Home News Cybersecurity jobs: A hot favorite among young Emiratis

Cybersecurity jobs: A hot favorite among young Emiratis

CISO MAG Desk: This may come as a relief to the world which is marred by cybersecurity talent gap that youngsters from UAE are considering a career in information security more than anywhere else in the world. The trend was highlighted by a study titled, ‘Securing Our Future: Cybersecurity and the Millennial Workforce,’ commissioned by Raytheon, Forcepoint and the National Cyber Security Alliance about security practices in the new workforce and preparedness for cybersecurity careers among young adults in nine countries. The surveyed countries were Australia, Germany, Jordan, Poland, Qatar, Saudi Arabia, United Arab Emirates, United Kingdom and the United States. Around 3,359 individuals aged between 18 and 26 were surveyed in the study.

Among the respondents, nearly 67 percent youngsters from Middle East were more likely to consider a cybersecurity career, compared with 48 percent respondents in the region and 39 percent, globally.

Shahzad Zafar, Cybersecurity Director at Raytheon International Inc, in a release stated that with the data shows young people in the UAE are ahead of others in realizing the cyber-security threat. “We’ve found young people here are forward thinking and tech savvy,” he said. “They are active on social media and aware of the concerns of cybersecurity and the opportunities as a profession, which is still relatively new.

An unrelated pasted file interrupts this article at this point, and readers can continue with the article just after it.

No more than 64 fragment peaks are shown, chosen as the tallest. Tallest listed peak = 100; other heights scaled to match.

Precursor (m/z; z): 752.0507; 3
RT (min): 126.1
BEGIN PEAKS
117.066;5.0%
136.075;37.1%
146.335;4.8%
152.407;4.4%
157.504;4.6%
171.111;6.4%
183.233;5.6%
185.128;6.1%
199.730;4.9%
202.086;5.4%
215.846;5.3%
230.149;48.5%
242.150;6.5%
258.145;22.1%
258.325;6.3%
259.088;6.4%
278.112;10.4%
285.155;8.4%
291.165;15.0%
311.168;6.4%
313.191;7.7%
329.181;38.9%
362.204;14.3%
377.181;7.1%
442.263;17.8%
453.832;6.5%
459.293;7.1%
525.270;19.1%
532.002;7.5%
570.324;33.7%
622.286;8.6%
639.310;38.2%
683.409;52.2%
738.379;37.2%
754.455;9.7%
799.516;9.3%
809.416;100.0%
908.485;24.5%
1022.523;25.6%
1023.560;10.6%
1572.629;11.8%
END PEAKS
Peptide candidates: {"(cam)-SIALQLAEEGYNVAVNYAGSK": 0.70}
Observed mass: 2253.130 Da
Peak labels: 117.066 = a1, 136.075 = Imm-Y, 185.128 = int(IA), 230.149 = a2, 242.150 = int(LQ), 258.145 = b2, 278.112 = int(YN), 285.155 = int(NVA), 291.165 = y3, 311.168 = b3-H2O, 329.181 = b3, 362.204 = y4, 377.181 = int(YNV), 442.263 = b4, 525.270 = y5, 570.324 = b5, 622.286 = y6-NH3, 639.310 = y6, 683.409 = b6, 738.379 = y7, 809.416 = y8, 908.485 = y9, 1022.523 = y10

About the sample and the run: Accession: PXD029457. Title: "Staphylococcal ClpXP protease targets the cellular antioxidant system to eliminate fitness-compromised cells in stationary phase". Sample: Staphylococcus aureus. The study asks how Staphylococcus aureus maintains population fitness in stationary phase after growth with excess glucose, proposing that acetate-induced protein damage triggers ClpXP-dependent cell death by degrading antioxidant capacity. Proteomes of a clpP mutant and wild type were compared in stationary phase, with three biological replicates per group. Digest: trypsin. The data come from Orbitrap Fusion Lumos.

The figures show a sense of service. This is an important developing industry, and young people seem to be acknowledging that and are excited about getting involved in either protecting their homeland or in business.”

The study also highlighted that nearly 64 percent of young Emiratis had either attended or planned to attend cybersecurity job fairs, with a major chunk seeking out mentors in the space. Apart from these, youngsters from the Middle East were confident that their parents would guide them to pursue a career in cybersecurity with most of them stating that the first person to talk to them about cybersecurity was a parent.

Another good news on the issue was that “most millennials believe that cybersecurity is important, with 83 percent surveyed saying it’s “important, very important or extremely important” to increase cybersecurity awareness programs in the workforce and formal education programs. Most also reported an increase in such programs, with 70 percent somewhat or strongly agreeing that their high school or secondary education prepared them to use technology safely, securely, ethically and productively in the workplace, up from 55 percent in 2013,” the study stated.

Dr Tod Laursen, interim president of Khalifa University of Science and Technology, in an interview with the Gulf News, stated, “We highly value cybersecurity as a subject to prepare young people to navigate through today’s environment of threats and capitalise on opportunities in the field by providing a solid cyber-related curriculum. The results of Raytheon’s survey underline the progress being made and we are confident that we will see more and more young Emiratis pursue promising careers in cybersecurity.”